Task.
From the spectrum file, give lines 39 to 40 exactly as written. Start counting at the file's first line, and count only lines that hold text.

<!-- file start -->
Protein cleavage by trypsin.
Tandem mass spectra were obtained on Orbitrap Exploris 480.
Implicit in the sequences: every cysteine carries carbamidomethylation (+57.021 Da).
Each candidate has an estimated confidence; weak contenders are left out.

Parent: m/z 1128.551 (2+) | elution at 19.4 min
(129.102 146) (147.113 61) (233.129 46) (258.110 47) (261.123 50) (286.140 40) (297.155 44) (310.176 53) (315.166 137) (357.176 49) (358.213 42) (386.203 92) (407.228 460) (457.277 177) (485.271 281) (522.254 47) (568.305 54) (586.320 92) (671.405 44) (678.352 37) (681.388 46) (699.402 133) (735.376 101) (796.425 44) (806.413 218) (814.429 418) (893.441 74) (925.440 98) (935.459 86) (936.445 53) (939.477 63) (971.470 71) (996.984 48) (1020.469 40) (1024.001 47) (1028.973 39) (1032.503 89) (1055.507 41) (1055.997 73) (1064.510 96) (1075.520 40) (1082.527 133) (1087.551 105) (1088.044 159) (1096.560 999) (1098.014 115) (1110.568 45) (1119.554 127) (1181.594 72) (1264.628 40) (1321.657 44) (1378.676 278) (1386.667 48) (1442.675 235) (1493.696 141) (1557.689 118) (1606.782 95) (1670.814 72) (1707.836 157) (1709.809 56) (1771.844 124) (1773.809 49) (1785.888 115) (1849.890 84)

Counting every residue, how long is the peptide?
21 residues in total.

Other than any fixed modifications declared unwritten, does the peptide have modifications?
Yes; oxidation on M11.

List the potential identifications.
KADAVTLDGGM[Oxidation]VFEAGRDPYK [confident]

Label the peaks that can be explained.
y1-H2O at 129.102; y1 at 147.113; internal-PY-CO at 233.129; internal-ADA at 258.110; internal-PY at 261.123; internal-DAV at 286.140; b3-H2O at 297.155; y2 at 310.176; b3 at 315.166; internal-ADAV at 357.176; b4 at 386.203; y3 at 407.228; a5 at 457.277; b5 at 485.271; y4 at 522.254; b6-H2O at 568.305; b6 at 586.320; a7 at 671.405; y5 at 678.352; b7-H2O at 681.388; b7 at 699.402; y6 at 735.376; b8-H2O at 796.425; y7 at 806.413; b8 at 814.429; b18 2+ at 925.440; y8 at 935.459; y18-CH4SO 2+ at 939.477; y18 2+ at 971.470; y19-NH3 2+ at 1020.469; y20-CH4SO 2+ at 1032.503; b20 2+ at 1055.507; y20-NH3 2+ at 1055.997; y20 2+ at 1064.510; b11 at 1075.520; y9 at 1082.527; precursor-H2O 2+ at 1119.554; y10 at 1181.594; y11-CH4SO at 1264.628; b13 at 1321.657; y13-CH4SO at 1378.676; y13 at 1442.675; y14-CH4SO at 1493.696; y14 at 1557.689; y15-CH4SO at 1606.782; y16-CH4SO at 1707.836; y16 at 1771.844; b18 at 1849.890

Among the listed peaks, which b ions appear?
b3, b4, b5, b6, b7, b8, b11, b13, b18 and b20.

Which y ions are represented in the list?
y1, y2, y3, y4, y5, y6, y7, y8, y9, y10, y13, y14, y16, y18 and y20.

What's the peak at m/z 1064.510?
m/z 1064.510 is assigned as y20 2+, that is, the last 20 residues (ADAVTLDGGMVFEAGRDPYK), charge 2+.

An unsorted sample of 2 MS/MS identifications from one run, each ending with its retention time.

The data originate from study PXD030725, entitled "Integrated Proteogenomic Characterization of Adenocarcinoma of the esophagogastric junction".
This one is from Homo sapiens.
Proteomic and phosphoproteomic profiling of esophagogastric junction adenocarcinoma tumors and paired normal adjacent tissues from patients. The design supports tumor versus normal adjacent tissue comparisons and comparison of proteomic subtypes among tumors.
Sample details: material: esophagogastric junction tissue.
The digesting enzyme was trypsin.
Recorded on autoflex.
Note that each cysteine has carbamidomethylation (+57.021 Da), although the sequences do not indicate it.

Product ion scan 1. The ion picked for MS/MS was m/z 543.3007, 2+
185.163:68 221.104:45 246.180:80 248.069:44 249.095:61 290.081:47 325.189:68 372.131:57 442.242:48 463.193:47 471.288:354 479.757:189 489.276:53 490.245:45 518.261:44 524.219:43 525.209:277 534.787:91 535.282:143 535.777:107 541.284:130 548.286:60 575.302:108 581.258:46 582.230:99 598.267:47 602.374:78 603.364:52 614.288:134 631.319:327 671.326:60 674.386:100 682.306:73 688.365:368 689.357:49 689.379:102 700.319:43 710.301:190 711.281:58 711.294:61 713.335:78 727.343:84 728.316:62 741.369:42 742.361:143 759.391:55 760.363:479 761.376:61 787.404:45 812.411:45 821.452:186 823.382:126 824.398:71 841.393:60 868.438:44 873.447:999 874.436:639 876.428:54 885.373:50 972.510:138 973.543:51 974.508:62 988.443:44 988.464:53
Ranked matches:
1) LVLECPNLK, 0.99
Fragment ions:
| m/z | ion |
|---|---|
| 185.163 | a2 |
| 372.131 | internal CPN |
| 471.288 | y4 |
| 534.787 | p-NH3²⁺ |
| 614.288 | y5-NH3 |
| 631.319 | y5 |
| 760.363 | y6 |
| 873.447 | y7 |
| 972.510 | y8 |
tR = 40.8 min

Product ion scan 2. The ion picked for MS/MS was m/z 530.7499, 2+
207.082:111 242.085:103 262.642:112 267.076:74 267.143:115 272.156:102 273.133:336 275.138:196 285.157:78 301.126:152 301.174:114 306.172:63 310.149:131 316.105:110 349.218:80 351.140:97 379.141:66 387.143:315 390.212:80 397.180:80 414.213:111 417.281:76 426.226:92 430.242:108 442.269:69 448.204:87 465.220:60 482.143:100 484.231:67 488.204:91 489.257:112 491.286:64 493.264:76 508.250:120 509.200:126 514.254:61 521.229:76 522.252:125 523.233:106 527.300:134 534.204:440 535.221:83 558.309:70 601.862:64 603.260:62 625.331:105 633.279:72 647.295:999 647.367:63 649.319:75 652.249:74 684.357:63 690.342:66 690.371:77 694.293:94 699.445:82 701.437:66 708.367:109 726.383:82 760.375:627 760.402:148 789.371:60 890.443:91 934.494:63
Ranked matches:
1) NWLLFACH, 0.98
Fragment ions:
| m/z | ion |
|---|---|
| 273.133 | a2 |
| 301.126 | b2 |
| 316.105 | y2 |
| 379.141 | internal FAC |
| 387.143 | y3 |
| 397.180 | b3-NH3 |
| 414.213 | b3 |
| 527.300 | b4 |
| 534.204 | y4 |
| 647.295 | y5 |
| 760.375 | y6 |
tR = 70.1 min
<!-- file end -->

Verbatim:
| 534.787 | p-NH3²⁺ |
| 614.288 | y5-NH3 |